How to configure logging for Packer
I have been working with Packer extensively over the last seven months. I have slowly been gaining knowledge for working with it in various scenarios and I always discover something new buried in the documentation that I haven’t had the need to use or I just didn’t know it existed. One of these newly discovered items is how logging works with Packer.
Logging info is inside of the debugging section and I would encourage you to turn it on when running locally as the information is valuable and more helpful than what is written out to the console. Below are the instructions for enabling the logging on both Windows and Linux.
Configuring Packer logging
Packer depends on two environment variables being configured. These two variables are PACKER_LOG and PACKER_LOG_PATH, both need to be configured our no logging will occur. I will be calling my log file packerlog.txt, however, it can be named whatever you like.
Setting in current session
If you want to temporarily configure these for your sessions here is how you do that for both PowerShell and Bash. Once these are set the next time you run the packer command there will be a packerlog.txt file in the current working directory.
> $env:PACKER_LOG=1 > $env:PACKER_LOG_PATH="packerlog.txt"
$ export PACKER_LOG=1 $ export PACKER_LOG_PATH="packerlog.txt"
This is great for the one time session where you need detailed log information. I have found that I usually execute Packer from within VS Code and my terminal buffer is overwritten so I can’t always scroll back far enough. This has caused me to enable it permanently and add the log file to my gitignore file.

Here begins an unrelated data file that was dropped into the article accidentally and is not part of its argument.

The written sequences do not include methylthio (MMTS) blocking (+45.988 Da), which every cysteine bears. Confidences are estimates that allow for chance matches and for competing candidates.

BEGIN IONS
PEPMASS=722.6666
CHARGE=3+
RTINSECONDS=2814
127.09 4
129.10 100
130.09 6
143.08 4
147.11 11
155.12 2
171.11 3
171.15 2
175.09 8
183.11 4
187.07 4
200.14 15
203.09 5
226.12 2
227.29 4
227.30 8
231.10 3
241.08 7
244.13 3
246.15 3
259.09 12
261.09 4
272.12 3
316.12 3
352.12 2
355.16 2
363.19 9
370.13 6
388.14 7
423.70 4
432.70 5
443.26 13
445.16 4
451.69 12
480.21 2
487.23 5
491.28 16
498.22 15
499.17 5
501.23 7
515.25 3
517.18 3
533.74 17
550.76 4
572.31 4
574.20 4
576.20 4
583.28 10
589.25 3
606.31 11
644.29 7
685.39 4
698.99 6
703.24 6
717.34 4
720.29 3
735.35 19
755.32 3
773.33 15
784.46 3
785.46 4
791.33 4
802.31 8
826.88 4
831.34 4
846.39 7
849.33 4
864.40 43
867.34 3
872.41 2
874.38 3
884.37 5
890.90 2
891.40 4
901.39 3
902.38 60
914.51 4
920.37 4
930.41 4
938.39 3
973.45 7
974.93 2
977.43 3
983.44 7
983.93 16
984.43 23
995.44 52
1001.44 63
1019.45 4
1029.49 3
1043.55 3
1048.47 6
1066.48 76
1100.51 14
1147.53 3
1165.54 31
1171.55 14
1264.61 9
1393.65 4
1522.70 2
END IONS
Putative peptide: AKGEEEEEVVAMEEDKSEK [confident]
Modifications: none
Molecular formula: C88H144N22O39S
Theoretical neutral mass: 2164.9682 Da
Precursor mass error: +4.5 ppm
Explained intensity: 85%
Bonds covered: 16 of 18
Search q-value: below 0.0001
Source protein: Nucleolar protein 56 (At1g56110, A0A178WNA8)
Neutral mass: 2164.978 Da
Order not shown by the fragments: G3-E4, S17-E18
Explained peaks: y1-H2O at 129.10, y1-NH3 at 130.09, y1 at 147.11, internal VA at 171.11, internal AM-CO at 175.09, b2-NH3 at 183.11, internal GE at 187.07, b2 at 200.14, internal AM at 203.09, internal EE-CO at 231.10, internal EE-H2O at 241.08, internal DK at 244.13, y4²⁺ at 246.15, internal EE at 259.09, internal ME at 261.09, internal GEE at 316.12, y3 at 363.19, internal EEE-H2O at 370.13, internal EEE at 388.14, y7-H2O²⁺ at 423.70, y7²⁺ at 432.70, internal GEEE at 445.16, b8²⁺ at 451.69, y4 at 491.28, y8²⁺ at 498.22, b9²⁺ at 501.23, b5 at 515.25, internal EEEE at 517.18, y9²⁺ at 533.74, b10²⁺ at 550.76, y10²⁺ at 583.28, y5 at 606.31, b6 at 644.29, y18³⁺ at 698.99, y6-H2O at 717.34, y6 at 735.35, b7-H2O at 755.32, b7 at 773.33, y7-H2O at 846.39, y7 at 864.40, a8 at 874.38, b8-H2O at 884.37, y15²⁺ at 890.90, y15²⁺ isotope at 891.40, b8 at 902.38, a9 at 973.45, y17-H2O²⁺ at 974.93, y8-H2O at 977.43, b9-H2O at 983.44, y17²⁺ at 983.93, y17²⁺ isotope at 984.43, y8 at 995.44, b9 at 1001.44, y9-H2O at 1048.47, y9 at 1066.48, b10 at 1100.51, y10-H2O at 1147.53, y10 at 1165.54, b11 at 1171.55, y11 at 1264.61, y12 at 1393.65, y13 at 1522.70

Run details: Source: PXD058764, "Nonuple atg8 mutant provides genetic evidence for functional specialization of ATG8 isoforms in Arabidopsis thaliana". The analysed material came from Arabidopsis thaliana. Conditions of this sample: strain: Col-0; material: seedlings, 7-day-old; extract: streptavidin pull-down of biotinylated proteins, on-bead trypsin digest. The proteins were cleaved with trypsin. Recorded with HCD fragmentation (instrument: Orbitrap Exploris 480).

Setting it permanently in your profile
I am a big fan of this method and this causes the least pain for me. I always dislike running a command, getting an error, then realizing that I need to execute it again with logging turned on. Let’s see how to do this in PowerShell and Bash.
Here is how you will set this using your PowerShell profile. First, find and open your PowerShell profile. You can do that with the $profile command in a PowerShell console. Once that file is opened add the following lines.
# Packer log settings $env:PACKER_LOG=1 $env:PACKER_LOG_PATH="packerlog.txt"
Now close and reopen the console and type the following to verify that it worked.
> echo $env:PACKER_LOG 1 > echo $env:PACKER_LOG_PATH packerlog.txt
This is almost identical to how you do it for PowerShell, except the file name is a little different. Open your .bashrc which is located in your $home directory and add the following lines.
# Packer log settings export PACKER_LOG=1 export PACKER_LOG_PATH="packerlog.txt"
Now close your current Bash console and reopen, now we can test that they are working correctly.
$ echo $PACKER_LOG 1 $ echo $PACKER_LOG_PATH packerlog.txt
That is all it takes to get a really useful log file for Packer that will save you time when something goes wrong. Thanks for reading and I hope you find this useful too.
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